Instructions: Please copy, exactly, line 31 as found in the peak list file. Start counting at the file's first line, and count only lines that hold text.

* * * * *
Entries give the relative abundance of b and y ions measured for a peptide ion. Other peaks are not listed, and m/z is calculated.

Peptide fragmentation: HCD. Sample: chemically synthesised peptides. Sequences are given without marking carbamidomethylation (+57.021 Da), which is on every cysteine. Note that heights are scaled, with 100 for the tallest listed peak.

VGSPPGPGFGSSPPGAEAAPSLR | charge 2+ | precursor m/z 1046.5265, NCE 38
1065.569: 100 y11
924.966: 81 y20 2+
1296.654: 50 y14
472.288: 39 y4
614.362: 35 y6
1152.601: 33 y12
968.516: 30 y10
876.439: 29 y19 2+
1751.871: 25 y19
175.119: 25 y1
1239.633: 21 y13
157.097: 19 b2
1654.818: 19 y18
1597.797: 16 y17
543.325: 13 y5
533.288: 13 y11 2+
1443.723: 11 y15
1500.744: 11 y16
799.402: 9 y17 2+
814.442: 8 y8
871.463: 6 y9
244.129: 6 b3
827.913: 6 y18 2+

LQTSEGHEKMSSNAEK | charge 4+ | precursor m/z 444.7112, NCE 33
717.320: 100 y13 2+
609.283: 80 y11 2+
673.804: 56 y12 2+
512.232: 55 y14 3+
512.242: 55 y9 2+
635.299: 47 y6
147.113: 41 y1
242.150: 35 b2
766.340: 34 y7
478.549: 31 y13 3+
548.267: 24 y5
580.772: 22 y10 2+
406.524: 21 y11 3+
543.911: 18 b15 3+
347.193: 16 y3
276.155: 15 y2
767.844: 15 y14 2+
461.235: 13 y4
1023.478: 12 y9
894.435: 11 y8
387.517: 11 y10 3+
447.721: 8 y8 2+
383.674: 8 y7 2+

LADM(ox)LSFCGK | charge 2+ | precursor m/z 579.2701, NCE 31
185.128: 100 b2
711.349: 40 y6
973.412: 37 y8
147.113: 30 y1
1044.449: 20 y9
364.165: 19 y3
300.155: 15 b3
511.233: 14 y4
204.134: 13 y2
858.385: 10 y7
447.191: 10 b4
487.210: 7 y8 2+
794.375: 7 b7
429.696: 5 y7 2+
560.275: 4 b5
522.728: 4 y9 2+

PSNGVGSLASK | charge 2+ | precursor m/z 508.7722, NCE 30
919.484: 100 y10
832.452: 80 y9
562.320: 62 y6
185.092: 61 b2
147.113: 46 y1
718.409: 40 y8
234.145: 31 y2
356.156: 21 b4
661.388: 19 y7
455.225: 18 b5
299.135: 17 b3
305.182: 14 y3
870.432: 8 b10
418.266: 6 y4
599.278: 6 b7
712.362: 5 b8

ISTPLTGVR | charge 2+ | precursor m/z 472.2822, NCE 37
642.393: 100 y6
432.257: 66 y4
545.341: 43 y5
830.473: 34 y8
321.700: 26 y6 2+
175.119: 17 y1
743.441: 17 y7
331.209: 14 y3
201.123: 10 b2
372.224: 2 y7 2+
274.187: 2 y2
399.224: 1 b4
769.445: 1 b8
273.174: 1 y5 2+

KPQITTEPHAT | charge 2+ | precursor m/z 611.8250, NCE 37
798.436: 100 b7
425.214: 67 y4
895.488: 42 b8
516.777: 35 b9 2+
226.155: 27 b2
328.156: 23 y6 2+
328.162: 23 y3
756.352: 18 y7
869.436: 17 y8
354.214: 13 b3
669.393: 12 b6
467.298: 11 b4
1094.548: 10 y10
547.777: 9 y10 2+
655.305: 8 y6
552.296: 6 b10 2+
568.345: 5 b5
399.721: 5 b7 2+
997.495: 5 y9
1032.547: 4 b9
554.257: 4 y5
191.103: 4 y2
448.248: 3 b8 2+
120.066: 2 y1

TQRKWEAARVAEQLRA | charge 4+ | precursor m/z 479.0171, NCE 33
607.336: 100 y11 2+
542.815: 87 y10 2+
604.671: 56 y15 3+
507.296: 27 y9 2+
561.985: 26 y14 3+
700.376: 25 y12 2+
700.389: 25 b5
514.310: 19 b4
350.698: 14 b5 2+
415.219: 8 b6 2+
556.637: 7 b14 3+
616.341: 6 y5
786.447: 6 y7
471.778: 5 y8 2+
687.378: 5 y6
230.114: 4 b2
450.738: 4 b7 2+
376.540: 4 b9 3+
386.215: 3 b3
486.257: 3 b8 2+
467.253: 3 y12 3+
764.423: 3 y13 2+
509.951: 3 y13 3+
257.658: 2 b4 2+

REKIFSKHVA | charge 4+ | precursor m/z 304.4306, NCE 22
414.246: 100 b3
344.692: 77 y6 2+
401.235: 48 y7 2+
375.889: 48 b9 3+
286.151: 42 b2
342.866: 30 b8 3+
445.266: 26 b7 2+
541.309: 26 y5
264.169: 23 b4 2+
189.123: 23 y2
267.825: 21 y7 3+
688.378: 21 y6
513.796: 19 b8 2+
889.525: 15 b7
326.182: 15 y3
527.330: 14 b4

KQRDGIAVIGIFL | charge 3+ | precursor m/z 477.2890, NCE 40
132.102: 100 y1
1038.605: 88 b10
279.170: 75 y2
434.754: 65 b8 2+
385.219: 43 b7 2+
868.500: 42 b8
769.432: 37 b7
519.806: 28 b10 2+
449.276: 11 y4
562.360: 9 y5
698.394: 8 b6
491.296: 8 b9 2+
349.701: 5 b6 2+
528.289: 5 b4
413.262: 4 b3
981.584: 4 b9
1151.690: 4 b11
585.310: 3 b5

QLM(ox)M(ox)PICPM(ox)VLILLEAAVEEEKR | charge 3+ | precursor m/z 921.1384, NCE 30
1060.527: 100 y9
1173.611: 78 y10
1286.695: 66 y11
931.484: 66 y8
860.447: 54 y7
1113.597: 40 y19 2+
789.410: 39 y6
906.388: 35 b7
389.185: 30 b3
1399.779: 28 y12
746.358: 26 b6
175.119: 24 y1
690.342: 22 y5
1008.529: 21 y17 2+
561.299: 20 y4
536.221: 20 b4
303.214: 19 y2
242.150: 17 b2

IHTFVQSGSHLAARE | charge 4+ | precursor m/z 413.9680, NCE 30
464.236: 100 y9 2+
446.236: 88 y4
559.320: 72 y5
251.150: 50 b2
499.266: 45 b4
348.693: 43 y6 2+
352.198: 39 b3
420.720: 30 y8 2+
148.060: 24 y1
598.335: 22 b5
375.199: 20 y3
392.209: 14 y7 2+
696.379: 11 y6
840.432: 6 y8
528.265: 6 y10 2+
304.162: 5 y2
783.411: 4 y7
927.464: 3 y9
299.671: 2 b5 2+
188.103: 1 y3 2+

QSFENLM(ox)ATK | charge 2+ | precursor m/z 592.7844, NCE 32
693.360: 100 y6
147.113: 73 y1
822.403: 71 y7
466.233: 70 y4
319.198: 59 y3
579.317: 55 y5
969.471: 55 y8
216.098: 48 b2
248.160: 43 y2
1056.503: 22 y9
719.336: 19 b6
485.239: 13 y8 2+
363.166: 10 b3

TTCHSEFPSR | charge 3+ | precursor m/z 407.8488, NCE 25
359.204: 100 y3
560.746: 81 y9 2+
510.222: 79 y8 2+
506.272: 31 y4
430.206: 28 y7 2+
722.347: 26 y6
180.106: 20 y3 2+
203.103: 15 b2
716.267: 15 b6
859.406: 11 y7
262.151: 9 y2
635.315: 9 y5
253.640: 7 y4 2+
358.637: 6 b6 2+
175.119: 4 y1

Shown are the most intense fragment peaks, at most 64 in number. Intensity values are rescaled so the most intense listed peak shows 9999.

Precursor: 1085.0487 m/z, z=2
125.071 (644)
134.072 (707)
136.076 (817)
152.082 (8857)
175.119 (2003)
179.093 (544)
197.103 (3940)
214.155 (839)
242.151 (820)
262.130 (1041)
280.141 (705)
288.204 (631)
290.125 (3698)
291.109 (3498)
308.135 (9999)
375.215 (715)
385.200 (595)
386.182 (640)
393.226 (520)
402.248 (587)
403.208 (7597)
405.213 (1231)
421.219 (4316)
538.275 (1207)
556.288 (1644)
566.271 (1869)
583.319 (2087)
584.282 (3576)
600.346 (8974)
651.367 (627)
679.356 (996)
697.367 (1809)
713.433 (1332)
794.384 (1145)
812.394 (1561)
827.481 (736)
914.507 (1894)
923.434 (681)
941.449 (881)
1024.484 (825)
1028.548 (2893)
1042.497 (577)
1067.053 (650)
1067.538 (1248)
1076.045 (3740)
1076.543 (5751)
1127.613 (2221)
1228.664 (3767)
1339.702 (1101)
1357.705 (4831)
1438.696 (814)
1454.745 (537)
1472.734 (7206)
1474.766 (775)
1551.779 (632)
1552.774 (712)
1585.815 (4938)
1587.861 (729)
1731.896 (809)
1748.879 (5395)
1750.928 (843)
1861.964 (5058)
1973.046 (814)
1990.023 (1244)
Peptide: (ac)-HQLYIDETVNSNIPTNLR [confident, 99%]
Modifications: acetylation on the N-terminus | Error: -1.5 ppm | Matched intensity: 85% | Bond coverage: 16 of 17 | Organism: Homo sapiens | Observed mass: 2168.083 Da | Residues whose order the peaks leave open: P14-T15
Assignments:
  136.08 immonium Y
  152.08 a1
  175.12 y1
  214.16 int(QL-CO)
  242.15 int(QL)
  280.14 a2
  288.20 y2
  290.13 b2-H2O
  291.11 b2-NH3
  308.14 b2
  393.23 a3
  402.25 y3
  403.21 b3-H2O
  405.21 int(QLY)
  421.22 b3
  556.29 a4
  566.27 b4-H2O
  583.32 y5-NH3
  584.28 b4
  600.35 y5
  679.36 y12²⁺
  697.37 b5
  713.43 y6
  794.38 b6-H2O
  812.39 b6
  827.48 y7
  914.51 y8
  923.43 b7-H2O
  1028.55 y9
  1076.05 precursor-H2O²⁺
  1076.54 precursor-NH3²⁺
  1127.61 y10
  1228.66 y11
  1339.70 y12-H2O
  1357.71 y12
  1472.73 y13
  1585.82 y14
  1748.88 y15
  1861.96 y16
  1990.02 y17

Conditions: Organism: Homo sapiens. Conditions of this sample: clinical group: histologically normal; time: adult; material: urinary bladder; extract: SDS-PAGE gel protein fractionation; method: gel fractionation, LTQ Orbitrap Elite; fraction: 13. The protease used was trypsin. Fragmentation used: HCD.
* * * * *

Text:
512.232: 55 y14 3+